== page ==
My daily commute is somewhere in the order of 30 minutes. When I move house next week, it’ll be slightly less, but I’m constantly travelling around New York on the subway, and I’ve long since become desensitised to the Mariachi bands, ranting political orators and break-dancing crews that entertain the tourists. There’s the odd experience that can still impress: the classical pianist sitting on the floor of the N train playing Mozart on a Casio keyboard; or the strung-out and clearly high girl giving an amazing performance of the Adele song blasting out of her headphones, but mostly I need some new entertainment.
So, I learn things. I’ve enjoyed physics lectures, learned Braille and brushed up on my music theory. My latest set of commuter classes is around learning Portuguese, which brings us to the weird and wonderful world of language learning iPhone applications.
Want to meet a Portuguese speaker but don’t know what to say? Sexy Portuguese teaches you the vocabulary and phrases you need to hook up, or at least avoid awkward silences when trying.
There’s an amazing number of apps available to learn a new language in the iPhone app store. I count at least 100 for Portuguese alone. Some of them, like Italian Verbs are little more than wordlists, many offer simple flashcards and a few have various ‘games’ for the learner: Hangman, multiple-choice, nothing fancy.
It’s important to note that these are toys, little more. Learning words from flashcards will simply provide one with a temporary memory of that word within the context of the iPhone screen, with exponentially-decreasing memory decay based on repeated use of the app. The assumption is that language is highly structured and formalised, and that the learner already understands the fundamentals of forming sentences within the language. For brushing up on vocabulary, the flashcards and games can be useful, but the idea of learning a language through one of these apps is, unfortunately, ridiculous.
Nearly every app comes with a scoring function, which appeals to the desire for instant gratification. Users shy away from the quiz at first sitting, knowing they’d end up with a paltry handful of percentage points. After going through the flashcards once, they hit a score of ~80%. Coming back to the quiz a week later, it’s closer to 50%. By the third or fourth sitting, however, they’re at 100% and likely never practise the module again, and within a few months have lost any trivial benefits they might have gained.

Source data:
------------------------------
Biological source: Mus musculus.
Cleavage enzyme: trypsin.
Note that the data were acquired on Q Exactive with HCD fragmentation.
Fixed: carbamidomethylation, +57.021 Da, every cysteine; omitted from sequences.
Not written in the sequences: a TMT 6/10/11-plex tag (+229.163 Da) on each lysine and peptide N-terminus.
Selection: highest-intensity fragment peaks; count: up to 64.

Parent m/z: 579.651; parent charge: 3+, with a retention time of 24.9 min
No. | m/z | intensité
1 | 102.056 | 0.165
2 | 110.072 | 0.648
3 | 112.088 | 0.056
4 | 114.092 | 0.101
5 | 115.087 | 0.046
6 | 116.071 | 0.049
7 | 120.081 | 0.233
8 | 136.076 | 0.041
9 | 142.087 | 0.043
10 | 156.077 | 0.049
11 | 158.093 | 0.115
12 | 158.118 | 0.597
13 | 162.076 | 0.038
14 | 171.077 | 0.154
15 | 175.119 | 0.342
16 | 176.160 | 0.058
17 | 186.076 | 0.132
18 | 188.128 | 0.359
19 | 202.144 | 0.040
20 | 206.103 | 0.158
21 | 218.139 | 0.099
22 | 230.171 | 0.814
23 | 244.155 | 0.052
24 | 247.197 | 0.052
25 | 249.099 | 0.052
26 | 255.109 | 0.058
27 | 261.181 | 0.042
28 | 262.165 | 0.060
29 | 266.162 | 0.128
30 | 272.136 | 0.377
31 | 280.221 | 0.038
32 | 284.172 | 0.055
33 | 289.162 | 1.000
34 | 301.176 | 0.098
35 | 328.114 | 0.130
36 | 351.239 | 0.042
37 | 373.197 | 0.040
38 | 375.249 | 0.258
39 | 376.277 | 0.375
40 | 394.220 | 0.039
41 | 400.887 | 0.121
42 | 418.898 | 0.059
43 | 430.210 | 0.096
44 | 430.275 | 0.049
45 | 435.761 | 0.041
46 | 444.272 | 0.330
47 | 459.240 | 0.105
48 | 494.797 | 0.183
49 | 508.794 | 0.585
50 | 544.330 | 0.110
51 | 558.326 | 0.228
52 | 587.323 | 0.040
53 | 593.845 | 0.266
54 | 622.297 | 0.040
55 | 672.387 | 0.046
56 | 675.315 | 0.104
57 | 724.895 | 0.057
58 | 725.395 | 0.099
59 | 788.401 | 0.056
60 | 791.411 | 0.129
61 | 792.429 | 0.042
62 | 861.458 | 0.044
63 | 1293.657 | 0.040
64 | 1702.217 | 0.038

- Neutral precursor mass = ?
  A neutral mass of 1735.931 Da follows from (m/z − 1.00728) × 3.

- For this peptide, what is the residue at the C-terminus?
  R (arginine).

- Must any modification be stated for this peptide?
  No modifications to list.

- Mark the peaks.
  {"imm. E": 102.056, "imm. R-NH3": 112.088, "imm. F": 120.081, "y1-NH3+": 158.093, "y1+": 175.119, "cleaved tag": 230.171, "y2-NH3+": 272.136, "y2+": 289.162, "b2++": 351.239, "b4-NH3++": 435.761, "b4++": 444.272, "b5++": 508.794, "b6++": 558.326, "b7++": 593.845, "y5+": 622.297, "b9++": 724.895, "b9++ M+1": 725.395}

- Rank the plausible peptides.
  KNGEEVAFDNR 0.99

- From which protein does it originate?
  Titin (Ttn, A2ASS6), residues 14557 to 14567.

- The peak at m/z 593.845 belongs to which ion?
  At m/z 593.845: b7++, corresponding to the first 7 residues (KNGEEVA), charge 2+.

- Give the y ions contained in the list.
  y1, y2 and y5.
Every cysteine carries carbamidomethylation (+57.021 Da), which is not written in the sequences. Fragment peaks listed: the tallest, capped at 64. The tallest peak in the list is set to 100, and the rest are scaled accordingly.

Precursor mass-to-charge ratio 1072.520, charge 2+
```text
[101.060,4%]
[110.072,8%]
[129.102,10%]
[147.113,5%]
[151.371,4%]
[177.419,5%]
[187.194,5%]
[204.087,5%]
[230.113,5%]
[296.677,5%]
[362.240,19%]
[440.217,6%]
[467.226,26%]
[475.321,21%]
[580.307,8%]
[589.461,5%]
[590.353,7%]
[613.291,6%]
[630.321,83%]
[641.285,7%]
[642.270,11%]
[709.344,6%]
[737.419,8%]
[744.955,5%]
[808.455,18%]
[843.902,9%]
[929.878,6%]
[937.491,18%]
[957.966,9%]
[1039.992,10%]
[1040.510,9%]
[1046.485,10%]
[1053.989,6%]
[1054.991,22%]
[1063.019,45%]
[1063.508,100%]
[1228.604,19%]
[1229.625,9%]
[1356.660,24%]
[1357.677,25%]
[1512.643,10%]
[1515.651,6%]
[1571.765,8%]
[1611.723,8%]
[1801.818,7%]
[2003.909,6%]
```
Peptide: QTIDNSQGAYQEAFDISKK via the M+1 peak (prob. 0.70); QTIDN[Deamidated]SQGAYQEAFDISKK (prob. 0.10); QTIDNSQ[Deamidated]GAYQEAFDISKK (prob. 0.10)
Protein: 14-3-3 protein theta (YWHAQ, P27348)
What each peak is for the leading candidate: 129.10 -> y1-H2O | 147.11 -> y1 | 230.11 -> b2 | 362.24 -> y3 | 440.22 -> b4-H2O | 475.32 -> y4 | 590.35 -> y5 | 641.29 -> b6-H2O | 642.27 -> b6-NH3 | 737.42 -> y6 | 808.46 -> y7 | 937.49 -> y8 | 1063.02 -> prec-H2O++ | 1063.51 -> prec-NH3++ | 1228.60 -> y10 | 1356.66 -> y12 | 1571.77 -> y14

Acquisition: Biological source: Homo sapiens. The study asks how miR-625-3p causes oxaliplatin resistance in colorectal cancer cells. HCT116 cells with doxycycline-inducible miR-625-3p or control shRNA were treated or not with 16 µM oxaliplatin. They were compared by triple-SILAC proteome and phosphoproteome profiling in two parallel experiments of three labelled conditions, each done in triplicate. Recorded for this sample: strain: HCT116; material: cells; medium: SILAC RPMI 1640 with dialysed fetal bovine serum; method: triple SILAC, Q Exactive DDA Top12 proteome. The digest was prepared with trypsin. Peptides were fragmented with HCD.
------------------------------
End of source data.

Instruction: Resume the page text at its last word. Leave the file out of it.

Despite this negativity, there is one app I have found particularly useful for Portuguese Busuu, like the rest, offers rote flashcard learning to improve vocabulary, but also puts each word in a useful context. The most interesting part, however, is the natural conversation that accompanies each section, often introducing slang and new turns-of-phrase, followed by questions about the conversation in Portuguese. Whilst this is not particularly innovative, it does make Busuu quite distinct from its competitors, and comprehension of these forced exercises is exactly the step I need between my beginner-level lessons and being able to learn by watching TV & movies, and listening to podcasts or radio shows.
The only downside I’ve found to Busuu, however, is that the author was apparently going through a pretty rough time when he wrote the example sentences and flashcards. Arguing with/lying to your girlfriend, being depressed, and slandering others are topics that find a home in a disproportionately large number of the modules, and some of the associated pictures are rather off-putting too.
So, when it comes to learning apps, or any quick-fix solutions, don’t believe the hype. Instant rewards and gratification are meaningless, and it takes prolonged active thought on a subject to instil even the basics into your consciousness. But, used in conjunction with other tools, it’s just possible there are a couple of mobile apps out there that can help to make a difference.
And, even if not, at least you found something to distract you from the homeless guy in the corner with the bagful of needles.